“In total,” it concluded, “in an unmitigated epidemic, we would predict approximately 510,000 deaths in [Great Britain] and 2.2 million in the U.S.,” even excluding the number of deaths that would result from hospitals being filled with coronavirus patients.
The key word there is “unmitigated.” That’s what the death toll could have been by midsummer if the country were to do literally nothing: keeping everything open, yes, but also not even isolating sick people. Even had the federal government done nothing, states would nonetheless have acted, as some did in advance of the White House’s eventual embrace of shutdown measures. In other words, it was not the case that 2.2 million deaths was the baseline of what should have been expected.
It’s obvious why it’s useful for Trump to cite that number, of course: the bigger the worst-case outcome, the better the actual outcome looks. By the White House’s own measure, though, the actual outcome has been bleak.
When Trump’s coronavirus task force first called for closing parts of the economy to contain the virus in March, it produced a graph using that figure as the upper limit of what could have happened. A mitigated pandemic, on the other hand, would mean that only 100,000 to 240,000 deaths would occur.
As of writing, at least 222,000 people have died of the virus. The key phrase here is “at least,” but we’ll come back to that.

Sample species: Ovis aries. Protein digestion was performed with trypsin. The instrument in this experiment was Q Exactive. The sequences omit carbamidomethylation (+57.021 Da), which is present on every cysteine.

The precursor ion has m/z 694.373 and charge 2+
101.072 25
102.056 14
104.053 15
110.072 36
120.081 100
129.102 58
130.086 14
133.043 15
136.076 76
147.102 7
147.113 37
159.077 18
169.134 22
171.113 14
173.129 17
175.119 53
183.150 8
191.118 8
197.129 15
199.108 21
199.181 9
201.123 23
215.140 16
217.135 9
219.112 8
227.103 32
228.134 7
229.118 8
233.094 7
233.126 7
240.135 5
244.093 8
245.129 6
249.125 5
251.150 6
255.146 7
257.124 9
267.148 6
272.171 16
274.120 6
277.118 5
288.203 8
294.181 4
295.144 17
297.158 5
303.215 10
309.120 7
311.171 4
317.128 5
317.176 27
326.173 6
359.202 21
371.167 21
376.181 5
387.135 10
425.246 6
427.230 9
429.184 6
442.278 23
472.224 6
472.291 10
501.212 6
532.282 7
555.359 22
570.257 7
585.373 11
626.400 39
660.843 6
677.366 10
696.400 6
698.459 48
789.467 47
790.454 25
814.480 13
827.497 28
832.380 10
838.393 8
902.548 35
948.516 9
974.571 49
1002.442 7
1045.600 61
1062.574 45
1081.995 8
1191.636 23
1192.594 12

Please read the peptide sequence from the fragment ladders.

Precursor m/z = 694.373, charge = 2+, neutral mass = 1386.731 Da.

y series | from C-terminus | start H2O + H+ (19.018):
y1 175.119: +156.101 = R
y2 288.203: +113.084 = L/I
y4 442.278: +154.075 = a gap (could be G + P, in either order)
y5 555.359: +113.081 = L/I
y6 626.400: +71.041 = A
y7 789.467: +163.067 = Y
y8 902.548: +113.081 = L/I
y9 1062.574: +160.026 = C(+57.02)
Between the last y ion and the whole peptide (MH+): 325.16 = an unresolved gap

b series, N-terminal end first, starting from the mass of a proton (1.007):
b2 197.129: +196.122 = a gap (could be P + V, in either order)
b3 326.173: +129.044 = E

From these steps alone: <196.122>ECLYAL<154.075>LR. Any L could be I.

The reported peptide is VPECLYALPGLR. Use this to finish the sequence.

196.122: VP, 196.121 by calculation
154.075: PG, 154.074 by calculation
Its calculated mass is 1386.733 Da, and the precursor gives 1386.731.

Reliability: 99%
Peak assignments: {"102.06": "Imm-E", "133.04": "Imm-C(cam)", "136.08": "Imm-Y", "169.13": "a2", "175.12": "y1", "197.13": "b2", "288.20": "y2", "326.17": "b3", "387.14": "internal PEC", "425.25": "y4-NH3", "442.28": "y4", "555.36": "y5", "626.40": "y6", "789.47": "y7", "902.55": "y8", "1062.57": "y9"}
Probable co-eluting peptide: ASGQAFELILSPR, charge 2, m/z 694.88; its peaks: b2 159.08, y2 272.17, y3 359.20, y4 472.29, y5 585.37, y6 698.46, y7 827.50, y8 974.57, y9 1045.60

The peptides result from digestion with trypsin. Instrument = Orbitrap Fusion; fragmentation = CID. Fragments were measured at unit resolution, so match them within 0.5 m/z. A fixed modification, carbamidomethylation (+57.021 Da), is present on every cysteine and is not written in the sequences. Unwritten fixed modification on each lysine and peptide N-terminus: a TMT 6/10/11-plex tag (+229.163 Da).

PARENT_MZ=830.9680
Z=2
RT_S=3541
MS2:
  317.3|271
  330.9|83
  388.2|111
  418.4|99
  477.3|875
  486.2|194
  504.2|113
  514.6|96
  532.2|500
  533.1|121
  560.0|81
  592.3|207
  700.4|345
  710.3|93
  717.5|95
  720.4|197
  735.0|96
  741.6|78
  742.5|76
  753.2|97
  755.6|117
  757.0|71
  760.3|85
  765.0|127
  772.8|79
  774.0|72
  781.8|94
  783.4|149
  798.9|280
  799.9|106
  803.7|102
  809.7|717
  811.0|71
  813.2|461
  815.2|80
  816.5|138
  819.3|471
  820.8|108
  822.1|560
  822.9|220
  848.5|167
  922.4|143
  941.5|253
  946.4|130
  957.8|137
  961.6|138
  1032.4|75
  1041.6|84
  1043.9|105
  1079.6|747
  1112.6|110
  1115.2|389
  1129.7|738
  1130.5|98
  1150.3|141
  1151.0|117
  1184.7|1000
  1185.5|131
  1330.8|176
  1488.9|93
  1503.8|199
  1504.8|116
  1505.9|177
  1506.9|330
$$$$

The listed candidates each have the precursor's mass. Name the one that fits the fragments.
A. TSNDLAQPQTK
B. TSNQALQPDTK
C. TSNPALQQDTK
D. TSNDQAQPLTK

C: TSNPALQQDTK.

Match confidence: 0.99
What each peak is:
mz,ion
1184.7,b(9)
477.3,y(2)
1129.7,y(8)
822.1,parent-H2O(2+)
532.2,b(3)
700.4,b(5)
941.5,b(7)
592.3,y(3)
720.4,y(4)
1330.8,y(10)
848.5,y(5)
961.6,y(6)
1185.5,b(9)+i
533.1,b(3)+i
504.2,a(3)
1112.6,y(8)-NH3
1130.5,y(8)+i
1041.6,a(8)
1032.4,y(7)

Shortly after Trump’s 2.2-million claim, former vice president Joe Biden used the confirmed death toll to criticize how the administration had handled the pandemic.
“Two hundred and twenty thousand Americans dead,” Biden said. “If you hear nothing else I say tonight, hear this: anyone who’s responsible for not taking control, in fact, [saying] I take no responsibility initially — anyone who’s responsible for that many deaths should not remain as President of the United States of America.”
This, too, is misleading. Trump can’t be considered accountable for 220,000 American deaths from the coronavirus. At least: not yet.
Assessing the number of people who might have died had the federal government acted differently is tricky for three reasons. First, the actual number of deaths so far is a bit murky. Second, the number of deaths the country might have seen involves a fair amount of speculation. And, third, people are still dying at the rate of 1,000 a day, meaning that we’re nowhere near knowing what the final toll from the virus will be.
As noted above, there are at least 222,000 confirmed deaths to date. Many of those came at the outset of the pandemic, when undetected infections spread from person-to-person before containment measures were implemented.
Because of how the virus works — infections are identified a week or two before patients succumb — surges in new cases have preceded surges in deaths. You can see that in the recent data: cases began to increase at the end of last month; deaths began to increase over the past week.
What isn’t captured is any